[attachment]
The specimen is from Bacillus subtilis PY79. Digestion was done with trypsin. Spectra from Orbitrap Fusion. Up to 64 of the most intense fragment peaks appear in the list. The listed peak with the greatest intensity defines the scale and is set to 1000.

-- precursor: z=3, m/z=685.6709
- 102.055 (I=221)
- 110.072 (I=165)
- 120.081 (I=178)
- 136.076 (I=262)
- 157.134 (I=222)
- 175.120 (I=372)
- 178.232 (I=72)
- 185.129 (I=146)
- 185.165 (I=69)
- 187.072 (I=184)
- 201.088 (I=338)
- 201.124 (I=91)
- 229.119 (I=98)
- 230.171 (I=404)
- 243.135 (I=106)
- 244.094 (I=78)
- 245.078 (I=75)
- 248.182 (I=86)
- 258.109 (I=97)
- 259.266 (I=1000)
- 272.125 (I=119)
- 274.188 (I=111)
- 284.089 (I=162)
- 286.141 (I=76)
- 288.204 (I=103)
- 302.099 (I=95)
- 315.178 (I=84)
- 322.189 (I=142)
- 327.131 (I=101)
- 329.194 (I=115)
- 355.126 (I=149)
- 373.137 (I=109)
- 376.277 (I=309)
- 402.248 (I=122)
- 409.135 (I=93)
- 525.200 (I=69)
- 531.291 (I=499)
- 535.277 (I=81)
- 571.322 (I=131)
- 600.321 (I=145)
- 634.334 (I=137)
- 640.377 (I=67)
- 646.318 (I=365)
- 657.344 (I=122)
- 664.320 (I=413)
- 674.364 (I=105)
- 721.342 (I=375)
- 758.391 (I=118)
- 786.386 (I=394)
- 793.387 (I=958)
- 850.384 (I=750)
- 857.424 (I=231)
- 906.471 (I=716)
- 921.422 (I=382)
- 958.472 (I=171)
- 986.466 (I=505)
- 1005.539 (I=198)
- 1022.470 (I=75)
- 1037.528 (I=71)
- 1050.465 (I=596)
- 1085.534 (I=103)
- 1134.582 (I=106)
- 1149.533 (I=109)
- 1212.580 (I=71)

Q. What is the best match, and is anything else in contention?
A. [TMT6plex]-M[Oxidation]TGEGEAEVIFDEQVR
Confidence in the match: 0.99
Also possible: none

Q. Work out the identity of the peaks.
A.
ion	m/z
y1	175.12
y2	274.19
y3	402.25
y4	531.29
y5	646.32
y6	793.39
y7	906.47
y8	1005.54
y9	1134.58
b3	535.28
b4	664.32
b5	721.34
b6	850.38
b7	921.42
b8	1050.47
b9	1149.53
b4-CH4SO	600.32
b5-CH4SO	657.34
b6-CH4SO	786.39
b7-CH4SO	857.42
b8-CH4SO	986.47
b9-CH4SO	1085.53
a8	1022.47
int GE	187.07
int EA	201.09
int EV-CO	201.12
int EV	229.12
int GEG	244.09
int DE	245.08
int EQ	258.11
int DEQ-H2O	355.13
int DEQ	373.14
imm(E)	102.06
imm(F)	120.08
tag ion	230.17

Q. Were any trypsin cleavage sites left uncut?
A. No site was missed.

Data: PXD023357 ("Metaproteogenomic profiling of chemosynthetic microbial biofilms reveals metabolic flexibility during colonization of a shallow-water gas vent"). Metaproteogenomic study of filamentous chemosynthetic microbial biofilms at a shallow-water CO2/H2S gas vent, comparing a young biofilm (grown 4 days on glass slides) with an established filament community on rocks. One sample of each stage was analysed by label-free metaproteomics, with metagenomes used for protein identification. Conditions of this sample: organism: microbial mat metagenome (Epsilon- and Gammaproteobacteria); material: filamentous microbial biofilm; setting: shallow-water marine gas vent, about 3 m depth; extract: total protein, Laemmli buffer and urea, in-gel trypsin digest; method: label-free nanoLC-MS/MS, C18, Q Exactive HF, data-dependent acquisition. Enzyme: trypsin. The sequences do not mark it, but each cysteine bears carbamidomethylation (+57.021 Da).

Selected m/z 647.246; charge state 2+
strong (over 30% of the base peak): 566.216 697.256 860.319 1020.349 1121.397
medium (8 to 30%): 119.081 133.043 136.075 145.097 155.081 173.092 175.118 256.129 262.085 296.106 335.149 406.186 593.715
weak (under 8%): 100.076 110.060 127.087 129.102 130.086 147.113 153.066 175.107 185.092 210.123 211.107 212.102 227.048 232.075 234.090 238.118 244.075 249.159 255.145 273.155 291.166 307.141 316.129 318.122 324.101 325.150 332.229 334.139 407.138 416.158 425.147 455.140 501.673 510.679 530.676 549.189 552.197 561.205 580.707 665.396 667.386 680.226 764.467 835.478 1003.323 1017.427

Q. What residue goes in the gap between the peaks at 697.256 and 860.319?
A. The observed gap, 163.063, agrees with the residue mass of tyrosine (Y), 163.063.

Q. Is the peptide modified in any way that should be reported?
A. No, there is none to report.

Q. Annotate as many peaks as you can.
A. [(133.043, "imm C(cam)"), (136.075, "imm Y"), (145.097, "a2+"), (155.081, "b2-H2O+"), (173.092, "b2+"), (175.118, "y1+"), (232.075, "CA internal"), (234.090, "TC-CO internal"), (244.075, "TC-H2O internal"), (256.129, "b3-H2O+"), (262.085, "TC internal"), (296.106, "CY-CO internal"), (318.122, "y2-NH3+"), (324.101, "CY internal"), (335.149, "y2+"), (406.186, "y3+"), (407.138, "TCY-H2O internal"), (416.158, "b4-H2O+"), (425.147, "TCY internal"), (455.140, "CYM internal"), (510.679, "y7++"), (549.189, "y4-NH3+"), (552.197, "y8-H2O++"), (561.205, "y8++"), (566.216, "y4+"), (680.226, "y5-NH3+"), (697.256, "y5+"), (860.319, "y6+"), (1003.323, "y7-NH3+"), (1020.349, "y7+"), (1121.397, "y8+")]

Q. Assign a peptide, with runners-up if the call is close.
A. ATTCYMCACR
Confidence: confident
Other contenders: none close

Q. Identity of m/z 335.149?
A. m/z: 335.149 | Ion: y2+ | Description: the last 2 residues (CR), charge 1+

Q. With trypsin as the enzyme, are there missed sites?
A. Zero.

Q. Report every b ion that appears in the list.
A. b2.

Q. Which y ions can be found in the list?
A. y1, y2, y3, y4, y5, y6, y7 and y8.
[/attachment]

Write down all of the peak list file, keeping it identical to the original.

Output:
The specimen is from Bacillus subtilis PY79. Digestion was done with trypsin. Spectra from Orbitrap Fusion. Up to 64 of the most intense fragment peaks appear in the list. The listed peak with the greatest intensity defines the scale and is set to 1000.

-- precursor: z=3, m/z=685.6709
- 102.055 (I=221)
- 110.072 (I=165)
- 120.081 (I=178)
- 136.076 (I=262)
- 157.134 (I=222)
- 175.120 (I=372)
- 178.232 (I=72)
- 185.129 (I=146)
- 185.165 (I=69)
- 187.072 (I=184)
- 201.088 (I=338)
- 201.124 (I=91)
- 229.119 (I=98)
- 230.171 (I=404)
- 243.135 (I=106)
- 244.094 (I=78)
- 245.078 (I=75)
- 248.182 (I=86)
- 258.109 (I=97)
- 259.266 (I=1000)
- 272.125 (I=119)
- 274.188 (I=111)
- 284.089 (I=162)
- 286.141 (I=76)
- 288.204 (I=103)
- 302.099 (I=95)
- 315.178 (I=84)
- 322.189 (I=142)
- 327.131 (I=101)
- 329.194 (I=115)
- 355.126 (I=149)
- 373.137 (I=109)
- 376.277 (I=309)
- 402.248 (I=122)
- 409.135 (I=93)
- 525.200 (I=69)
- 531.291 (I=499)
- 535.277 (I=81)
- 571.322 (I=131)
- 600.321 (I=145)
- 634.334 (I=137)
- 640.377 (I=67)
- 646.318 (I=365)
- 657.344 (I=122)
- 664.320 (I=413)
- 674.364 (I=105)
- 721.342 (I=375)
- 758.391 (I=118)
- 786.386 (I=394)
- 793.387 (I=958)
- 850.384 (I=750)
- 857.424 (I=231)
- 906.471 (I=716)
- 921.422 (I=382)
- 958.472 (I=171)
- 986.466 (I=505)
- 1005.539 (I=198)
- 1022.470 (I=75)
- 1037.528 (I=71)
- 1050.465 (I=596)
- 1085.534 (I=103)
- 1134.582 (I=106)
- 1149.533 (I=109)
- 1212.580 (I=71)

Q. What is the best match, and is anything else in contention?
A. [TMT6plex]-M[Oxidation]TGEGEAEVIFDEQVR
Confidence in the match: 0.99
Also possible: none

Q. Work out the identity of the peaks.
A.
ion	m/z
y1	175.12
y2	274.19
y3	402.25
y4	531.29
y5	646.32
y6	793.39
y7	906.47
y8	1005.54
y9	1134.58
b3	535.28
b4	664.32
b5	721.34
b6	850.38
b7	921.42
b8	1050.47
b9	1149.53
b4-CH4SO	600.32
b5-CH4SO	657.34
b6-CH4SO	786.39
b7-CH4SO	857.42
b8-CH4SO	986.47
b9-CH4SO	1085.53
a8	1022.47
int GE	187.07
int EA	201.09
int EV-CO	201.12
int EV	229.12
int GEG	244.09
int DE	245.08
int EQ	258.11
int DEQ-H2O	355.13
int DEQ	373.14
imm(E)	102.06
imm(F)	120.08
tag ion	230.17

Q. Were any trypsin cleavage sites left uncut?
A. No site was missed.

Data: PXD023357 ("Metaproteogenomic profiling of chemosynthetic microbial biofilms reveals metabolic flexibility during colonization of a shallow-water gas vent"). Metaproteogenomic study of filamentous chemosynthetic microbial biofilms at a shallow-water CO2/H2S gas vent, comparing a young biofilm (grown 4 days on glass slides) with an established filament community on rocks. One sample of each stage was analysed by label-free metaproteomics, with metagenomes used for protein identification. Conditions of this sample: organism: microbial mat metagenome (Epsilon- and Gammaproteobacteria); material: filamentous microbial biofilm; setting: shallow-water marine gas vent, about 3 m depth; extract: total protein, Laemmli buffer and urea, in-gel trypsin digest; method: label-free nanoLC-MS/MS, C18, Q Exactive HF, data-dependent acquisition. Enzyme: trypsin. The sequences do not mark it, but each cysteine bears carbamidomethylation (+57.021 Da).

Selected m/z 647.246; charge state 2+
strong (over 30% of the base peak): 566.216 697.256 860.319 1020.349 1121.397
medium (8 to 30%): 119.081 133.043 136.075 145.097 155.081 173.092 175.118 256.129 262.085 296.106 335.149 406.186 593.715
weak (under 8%): 100.076 110.060 127.087 129.102 130.086 147.113 153.066 175.107 185.092 210.123 211.107 212.102 227.048 232.075 234.090 238.118 244.075 249.159 255.145 273.155 291.166 307.141 316.129 318.122 324.101 325.150 332.229 334.139 407.138 416.158 425.147 455.140 501.673 510.679 530.676 549.189 552.197 561.205 580.707 665.396 667.386 680.226 764.467 835.478 1003.323 1017.427

Q. What residue goes in the gap between the peaks at 697.256 and 860.319?
A. The observed gap, 163.063, agrees with the residue mass of tyrosine (Y), 163.063.

Q. Is the peptide modified in any way that should be reported?
A. No, there is none to report.

Q. Annotate as many peaks as you can.
A. [(133.043, "imm C(cam)"), (136.075, "imm Y"), (145.097, "a2+"), (155.081, "b2-H2O+"), (173.092, "b2+"), (175.118, "y1+"), (232.075, "CA internal"), (234.090, "TC-CO internal"), (244.075, "TC-H2O internal"), (256.129, "b3-H2O+"), (262.085, "TC internal"), (296.106, "CY-CO internal"), (318.122, "y2-NH3+"), (324.101, "CY internal"), (335.149, "y2+"), (406.186, "y3+"), (407.138, "TCY-H2O internal"), (416.158, "b4-H2O+"), (425.147, "TCY internal"), (455.140, "CYM internal"), (510.679, "y7++"), (549.189, "y4-NH3+"), (552.197, "y8-H2O++"), (561.205, "y8++"), (566.216, "y4+"), (680.226, "y5-NH3+"), (697.256, "y5+"), (860.319, "y6+"), (1003.323, "y7-NH3+"), (1020.349, "y7+"), (1121.397, "y8+")]

Q. Assign a peptide, with runners-up if the call is close.
A. ATTCYMCACR
Confidence: confident
Other contenders: none close

Q. Identity of m/z 335.149?
A. m/z: 335.149 | Ion: y2+ | Description: the last 2 residues (CR), charge 1+

Q. With trypsin as the enzyme, are there missed sites?
A. Zero.

Q. Report every b ion that appears in the list.
A. b2.

Q. Which y ions can be found in the list?
A. y1, y2, y3, y4, y5, y6, y7 and y8.